NO DELAY

I apologize for another delay without delay question but after searching, I can still not find some definitive answers. I am working on a project that requires LEDs to stay on for a certain amount of time without using the delay() function. I have already incorporated the BlinkWithoutDelay program and it still does not do what I need. Here is the code that I am working on. After

case 1:
        if(Program_State == 1)
        {
        for(int i=0; i < MAX; i++)
        {
          digitalWrite(LEDs[i], LOW);
        }
          digitalWrite(LEDs[random(2)], HIGH);
          break;
        }

I want the LED that is randomly chosen to stay on for a certain amount of milliseconds without using the delay() function. Then the program will move on to the next set of LEDs. Right now, the program switches LEDs really fast and I don’t want that.

int LED0 = 2;
int LED1 = 3;
int BUTTON1 = 0;
int LED8 = 11;
int LED9 = 12;
int BUTTON2 = 1;
const int LED2 = 4;
const int LED3 = 5;
int PIEZO = 8;
const int LED4 = 6;
const int LED5 = 7;
const int LED6 = 9;
const int LED7 = 10;
const int MAX = 6;
int LEDs[MAX] = {LED2, LED3, LED4, LED5, LED6, LED7};
int State = LOW;
long previous = 0;
long interval = 100;
int Program_State = 0;

void setup()
{
  for(int i=0; i < MAX; i++)
  {
    pinMode(LEDs[i], OUTPUT);
  }
  pinMode(LED0, OUTPUT);
  pinMode(LED1, OUTPUT);
  pinMode(BUTTON1, INPUT);
  pinMode(LED8, OUTPUT);
  pinMode(LED9, OUTPUT);
  pinMode(BUTTON2, INPUT);
}

void loop()
{
  if(digitalRead(BUTTON1) == HIGH)
  {
    digitalWrite(LED0, HIGH), digitalWrite(LED1, LOW);
  }
  else
  {
    digitalWrite(LED1, HIGH), digitalWrite(LED0, LOW);
  }
  if(digitalRead(BUTTON2) == HIGH)
  {
    digitalWrite(LED8, HIGH), digitalWrite(LED9, LOW);
  }
  else
  {
    digitalWrite(LED9, HIGH), digitalWrite(LED8, LOW);
  }

  unsigned long current = millis();
  if(current - previous >= interval)
  {
    previous = current;
    Program_State = Program_State + 1;
      if(Program_State == 7)
      {
        Program_State = 1;
      }
      switch(Program_State)
      {
        case 1:
        if(Program_State == 1)
        {
        for(int i=0; i < MAX; i++)
        {
          digitalWrite(LEDs[i], LOW);
        }
          digitalWrite(LEDs[random(2)], HIGH);
          break;
        }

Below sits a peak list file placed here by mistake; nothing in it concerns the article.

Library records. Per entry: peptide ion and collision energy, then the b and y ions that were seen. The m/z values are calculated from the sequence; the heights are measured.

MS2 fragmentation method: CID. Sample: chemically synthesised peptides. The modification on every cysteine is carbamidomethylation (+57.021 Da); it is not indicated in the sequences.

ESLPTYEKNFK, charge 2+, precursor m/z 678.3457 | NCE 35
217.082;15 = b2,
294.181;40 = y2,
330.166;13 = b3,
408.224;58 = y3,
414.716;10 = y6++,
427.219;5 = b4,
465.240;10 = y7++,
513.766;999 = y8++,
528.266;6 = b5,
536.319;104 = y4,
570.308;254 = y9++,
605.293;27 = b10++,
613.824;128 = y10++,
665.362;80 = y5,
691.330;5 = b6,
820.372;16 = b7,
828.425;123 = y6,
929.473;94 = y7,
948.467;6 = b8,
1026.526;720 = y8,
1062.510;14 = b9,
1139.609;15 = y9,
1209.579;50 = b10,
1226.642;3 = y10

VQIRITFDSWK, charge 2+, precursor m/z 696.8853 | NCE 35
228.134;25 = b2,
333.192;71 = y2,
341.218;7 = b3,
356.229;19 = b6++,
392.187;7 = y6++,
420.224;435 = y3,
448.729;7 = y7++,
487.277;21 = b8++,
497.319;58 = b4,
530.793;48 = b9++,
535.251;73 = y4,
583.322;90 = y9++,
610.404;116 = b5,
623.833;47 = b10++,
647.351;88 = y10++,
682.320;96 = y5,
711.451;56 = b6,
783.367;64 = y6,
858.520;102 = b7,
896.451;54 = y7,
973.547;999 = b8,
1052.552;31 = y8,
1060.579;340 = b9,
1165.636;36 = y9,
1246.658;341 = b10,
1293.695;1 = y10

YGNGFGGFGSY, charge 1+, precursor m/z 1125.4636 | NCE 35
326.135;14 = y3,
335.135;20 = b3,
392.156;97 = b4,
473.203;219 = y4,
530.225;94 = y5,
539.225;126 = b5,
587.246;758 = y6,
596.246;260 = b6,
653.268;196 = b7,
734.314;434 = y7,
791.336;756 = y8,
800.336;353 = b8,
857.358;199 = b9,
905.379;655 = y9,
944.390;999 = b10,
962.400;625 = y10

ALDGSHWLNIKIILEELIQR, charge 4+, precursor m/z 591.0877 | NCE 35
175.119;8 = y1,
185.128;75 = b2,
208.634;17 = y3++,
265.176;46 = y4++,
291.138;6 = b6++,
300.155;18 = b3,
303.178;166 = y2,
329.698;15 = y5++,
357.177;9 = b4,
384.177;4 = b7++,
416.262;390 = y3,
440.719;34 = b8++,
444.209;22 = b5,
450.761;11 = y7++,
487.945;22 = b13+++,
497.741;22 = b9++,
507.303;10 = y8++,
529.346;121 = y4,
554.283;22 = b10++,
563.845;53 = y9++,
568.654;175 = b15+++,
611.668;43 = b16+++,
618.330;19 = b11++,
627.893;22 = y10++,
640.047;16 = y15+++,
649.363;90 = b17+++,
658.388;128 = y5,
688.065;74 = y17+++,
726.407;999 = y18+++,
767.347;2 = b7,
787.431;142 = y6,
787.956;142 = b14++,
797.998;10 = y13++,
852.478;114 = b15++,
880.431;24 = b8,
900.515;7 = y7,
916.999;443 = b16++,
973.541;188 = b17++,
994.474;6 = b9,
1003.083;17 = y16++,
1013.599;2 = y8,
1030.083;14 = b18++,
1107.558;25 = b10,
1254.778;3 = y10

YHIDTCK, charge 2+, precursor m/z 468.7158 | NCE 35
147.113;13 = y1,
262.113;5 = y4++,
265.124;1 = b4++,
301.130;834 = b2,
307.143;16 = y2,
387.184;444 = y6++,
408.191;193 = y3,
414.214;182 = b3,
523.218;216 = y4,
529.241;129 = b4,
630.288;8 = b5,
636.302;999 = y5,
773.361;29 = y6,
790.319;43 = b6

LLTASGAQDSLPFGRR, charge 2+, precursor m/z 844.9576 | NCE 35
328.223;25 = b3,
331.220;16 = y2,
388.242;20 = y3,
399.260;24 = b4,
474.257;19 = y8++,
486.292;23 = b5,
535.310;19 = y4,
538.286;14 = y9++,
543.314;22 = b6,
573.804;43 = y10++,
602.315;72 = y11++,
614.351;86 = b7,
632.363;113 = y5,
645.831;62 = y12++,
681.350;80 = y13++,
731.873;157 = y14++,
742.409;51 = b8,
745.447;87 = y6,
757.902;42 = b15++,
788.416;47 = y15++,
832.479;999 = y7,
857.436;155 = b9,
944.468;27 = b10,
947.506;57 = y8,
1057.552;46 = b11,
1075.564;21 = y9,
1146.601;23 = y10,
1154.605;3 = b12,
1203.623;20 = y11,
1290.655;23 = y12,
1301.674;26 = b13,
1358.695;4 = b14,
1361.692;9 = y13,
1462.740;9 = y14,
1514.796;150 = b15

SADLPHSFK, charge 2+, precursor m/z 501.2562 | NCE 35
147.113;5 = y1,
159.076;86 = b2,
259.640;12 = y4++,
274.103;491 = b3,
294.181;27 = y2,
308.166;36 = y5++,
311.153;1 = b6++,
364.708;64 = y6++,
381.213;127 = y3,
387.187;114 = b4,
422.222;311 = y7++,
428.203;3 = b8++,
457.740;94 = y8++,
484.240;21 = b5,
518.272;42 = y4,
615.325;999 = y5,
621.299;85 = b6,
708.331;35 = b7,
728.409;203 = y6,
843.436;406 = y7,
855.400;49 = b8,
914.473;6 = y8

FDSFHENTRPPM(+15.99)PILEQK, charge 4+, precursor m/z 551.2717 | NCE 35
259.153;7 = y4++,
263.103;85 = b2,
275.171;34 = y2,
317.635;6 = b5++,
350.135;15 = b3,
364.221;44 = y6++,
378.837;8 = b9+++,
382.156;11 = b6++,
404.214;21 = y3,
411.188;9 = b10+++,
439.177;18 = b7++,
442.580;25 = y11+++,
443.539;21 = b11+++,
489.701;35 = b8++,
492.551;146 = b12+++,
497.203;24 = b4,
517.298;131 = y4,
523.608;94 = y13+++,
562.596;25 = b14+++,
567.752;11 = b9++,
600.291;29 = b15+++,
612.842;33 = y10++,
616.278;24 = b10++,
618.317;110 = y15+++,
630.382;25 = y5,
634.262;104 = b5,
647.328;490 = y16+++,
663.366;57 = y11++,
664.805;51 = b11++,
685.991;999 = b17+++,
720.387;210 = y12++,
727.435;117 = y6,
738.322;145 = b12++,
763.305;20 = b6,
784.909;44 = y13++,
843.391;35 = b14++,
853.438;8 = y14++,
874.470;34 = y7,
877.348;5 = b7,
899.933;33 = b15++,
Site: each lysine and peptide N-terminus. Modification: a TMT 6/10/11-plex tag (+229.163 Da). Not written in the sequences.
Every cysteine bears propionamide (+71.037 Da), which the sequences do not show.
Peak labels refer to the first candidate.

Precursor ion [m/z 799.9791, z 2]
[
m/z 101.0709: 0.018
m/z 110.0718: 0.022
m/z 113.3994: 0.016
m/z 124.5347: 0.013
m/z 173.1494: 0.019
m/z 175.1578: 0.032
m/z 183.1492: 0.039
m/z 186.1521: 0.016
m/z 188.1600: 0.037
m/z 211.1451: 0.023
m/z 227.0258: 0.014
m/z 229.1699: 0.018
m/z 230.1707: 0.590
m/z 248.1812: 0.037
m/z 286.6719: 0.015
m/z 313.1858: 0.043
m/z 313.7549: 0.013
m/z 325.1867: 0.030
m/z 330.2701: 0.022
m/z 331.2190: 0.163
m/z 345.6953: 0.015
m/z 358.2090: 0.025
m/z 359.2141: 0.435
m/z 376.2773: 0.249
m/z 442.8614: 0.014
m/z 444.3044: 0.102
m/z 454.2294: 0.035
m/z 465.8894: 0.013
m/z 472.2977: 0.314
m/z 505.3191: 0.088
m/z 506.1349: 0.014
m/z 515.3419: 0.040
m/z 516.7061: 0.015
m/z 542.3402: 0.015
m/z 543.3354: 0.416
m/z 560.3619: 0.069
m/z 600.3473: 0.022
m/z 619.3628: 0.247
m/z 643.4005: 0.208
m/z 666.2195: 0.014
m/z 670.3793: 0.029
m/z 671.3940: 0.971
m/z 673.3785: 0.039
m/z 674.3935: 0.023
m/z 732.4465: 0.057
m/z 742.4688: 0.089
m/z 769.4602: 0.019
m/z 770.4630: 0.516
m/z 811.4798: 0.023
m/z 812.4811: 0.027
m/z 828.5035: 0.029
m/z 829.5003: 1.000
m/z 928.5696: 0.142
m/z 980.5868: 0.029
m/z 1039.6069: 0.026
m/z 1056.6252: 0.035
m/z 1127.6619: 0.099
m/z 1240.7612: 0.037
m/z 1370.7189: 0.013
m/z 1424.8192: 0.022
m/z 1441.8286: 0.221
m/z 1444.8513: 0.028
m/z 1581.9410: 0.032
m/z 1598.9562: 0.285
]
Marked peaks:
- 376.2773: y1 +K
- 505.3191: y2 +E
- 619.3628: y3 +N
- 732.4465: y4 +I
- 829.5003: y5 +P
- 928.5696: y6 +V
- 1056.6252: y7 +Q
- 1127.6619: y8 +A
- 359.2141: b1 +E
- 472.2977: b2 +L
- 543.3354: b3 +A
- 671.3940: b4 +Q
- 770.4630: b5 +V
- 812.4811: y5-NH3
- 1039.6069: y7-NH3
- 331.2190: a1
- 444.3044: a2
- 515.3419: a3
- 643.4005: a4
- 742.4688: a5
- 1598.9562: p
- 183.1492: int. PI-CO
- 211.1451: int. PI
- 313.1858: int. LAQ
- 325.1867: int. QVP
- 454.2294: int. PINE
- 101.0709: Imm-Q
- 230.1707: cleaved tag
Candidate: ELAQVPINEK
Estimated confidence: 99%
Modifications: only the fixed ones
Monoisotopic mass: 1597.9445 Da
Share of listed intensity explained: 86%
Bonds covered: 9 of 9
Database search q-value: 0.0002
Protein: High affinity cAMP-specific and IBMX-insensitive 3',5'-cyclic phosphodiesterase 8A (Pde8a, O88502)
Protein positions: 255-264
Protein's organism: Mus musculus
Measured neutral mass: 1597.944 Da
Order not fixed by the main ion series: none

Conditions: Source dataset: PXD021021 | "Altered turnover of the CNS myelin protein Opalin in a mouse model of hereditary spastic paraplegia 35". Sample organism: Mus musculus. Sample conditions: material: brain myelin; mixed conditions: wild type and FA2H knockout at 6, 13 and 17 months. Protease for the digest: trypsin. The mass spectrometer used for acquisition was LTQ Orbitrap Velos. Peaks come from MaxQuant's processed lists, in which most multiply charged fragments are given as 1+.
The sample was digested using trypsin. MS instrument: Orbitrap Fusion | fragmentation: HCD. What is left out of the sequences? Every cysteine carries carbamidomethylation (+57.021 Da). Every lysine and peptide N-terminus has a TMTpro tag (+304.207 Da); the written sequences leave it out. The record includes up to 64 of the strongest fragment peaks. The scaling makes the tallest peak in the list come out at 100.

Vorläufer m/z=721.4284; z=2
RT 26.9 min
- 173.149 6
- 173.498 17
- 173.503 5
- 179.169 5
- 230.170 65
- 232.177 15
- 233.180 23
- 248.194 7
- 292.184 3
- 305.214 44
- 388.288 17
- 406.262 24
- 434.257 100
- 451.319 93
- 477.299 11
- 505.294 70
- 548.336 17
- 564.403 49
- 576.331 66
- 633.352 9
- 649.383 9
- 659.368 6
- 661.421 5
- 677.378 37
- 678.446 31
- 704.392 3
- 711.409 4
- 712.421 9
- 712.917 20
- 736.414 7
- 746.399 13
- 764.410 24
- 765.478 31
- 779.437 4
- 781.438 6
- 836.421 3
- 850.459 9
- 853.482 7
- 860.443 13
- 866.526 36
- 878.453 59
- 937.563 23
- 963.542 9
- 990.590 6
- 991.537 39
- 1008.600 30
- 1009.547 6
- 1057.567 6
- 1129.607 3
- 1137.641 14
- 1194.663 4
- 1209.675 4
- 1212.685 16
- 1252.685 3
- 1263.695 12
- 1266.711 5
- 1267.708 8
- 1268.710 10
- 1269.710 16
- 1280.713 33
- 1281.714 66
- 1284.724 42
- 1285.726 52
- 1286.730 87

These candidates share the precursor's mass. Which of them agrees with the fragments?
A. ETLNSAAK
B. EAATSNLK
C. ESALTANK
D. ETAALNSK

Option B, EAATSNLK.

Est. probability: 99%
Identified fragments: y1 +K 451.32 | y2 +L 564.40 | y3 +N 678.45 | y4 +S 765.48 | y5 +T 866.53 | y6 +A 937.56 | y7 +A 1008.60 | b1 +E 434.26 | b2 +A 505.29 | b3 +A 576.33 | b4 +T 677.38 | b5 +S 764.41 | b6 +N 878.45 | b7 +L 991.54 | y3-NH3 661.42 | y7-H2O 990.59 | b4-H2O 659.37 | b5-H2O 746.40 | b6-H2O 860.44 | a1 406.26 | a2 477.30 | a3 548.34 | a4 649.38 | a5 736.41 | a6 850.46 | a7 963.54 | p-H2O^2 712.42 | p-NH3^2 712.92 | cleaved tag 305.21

case 2:
         if(Program_State == 2)
         {
         for(int i=0; i < MAX; i++)
         {
           digitalWrite(LEDs[i], LOW);
         }
           digitalWrite(LEDs[random(2,4)], HIGH);
           break;
         }
         case 3:
         if(Program_State == 3)
         {
         for(int i=0; i < MAX; i++)
         {
           digitalWrite(LEDs[i], LOW);
         }
           digitalWrite(LEDs[random(4,6)], HIGH);
          break;
         }
         case 4:
         if(Program_State == 4)
         {
         for(int i=0; i < MAX; i++)
         {
           digitalWrite(LEDs[i], LOW);
         }
           digitalWrite(LEDs[random(4,6)], HIGH);
          break;
         }
         case 5:
         if(Program_State == 5)
         {
         for(int i=0; i < MAX; i++)
         {
           digitalWrite(LEDs[i], LOW);
         }
           digitalWrite(LEDs[random(2,4)], HIGH);
           break;
         }
         case 6:
         if(Program_State == 6)
         {
         for(int i=0; i < MAX; i++)
         {
           digitalWrite(LEDs[i], LOW);
         }
           digitalWrite(LEDs[random(2,4)], HIGH);
           break;
         }         
    }
  }
}

What is this doing?

    digitalWrite(LED0, HIGH), digitalWrite(LED1, LOW);

Do you mean:

 digitalWrite(LED0, HIGH);
 digitalWrite(LED1, LOW);

(Note the semicolon).


 switch(Program_State)
      {
        case 1:
        if(Program_State == 1)
...

Surely Program_State will be 1 here? Why test it again? Ditto for the other places.

The code I have does the same thing as your suggestion just in one line. It is for a button that I am controlling. For more information on my program, I have a post on the Project Guidance thread called My Arduino Game. I am new so I don't know how to give you a direct link to it and I apologize.
I had previously mispelled case like Case and it didn't work. I just haven't deleted the unnecessary checks which I am glad you told me they were unnecessary because I would have had no idea.

Maybe post the simplified code?

Meanwhile I am just confused. How many LEDs do you have?

int LED0 = 2;
int LED1 = 3;
int BUTTON1 = 0;
int LED8 = 11;
int LED9 = 12;
int BUTTON2 = 1;
const int LED2 = 4;
const int LED3 = 5;
int PIEZO = 8;
const int LED4 = 6;
const int LED5 = 7;
const int LED6 = 9;
const int LED7 = 10;
const int MAX = 6;
int LEDs[MAX] = {
  LED2, LED3, LED4, LED5, LED6, LED7};
int State = LOW;
long previous = 0;
long interval = 100;
int Program_State = 0;

How are the buttons wired? Normally open or closed? With a pull-up resistor or something?

Half of your loop function seems to be testing two switches and turning a couple of LEDs on and off, and the rest turns them all off, and then one randomly on. What are you really expecting to happen?

The code I have does the same thing as your suggestion just in one line.

No, it doesn't. There is a big difference between a comma and a semicolon.

and it still does not do what I need.

You'll need to describe what it does do, what you need, and how the two differ.

Right now, the program switches LEDs really fast and I don't want that.

Perhaps that is because you have defined interval to be 1/10th of a second.

MathematicsFanatic:
For more information on my program, I have a post on the Project Guidance thread called My Arduino Game.

Oh, I see. Here:

Please, please don't start two threads asking questions about the same piece of code. It just fragments the answers and confuses everyone. I note in the other thread (now that I read it) that the issue of the commas has already come up.

My mistake. I thought I did have it on 1000 milliseconds. I am very sorry for the confusion.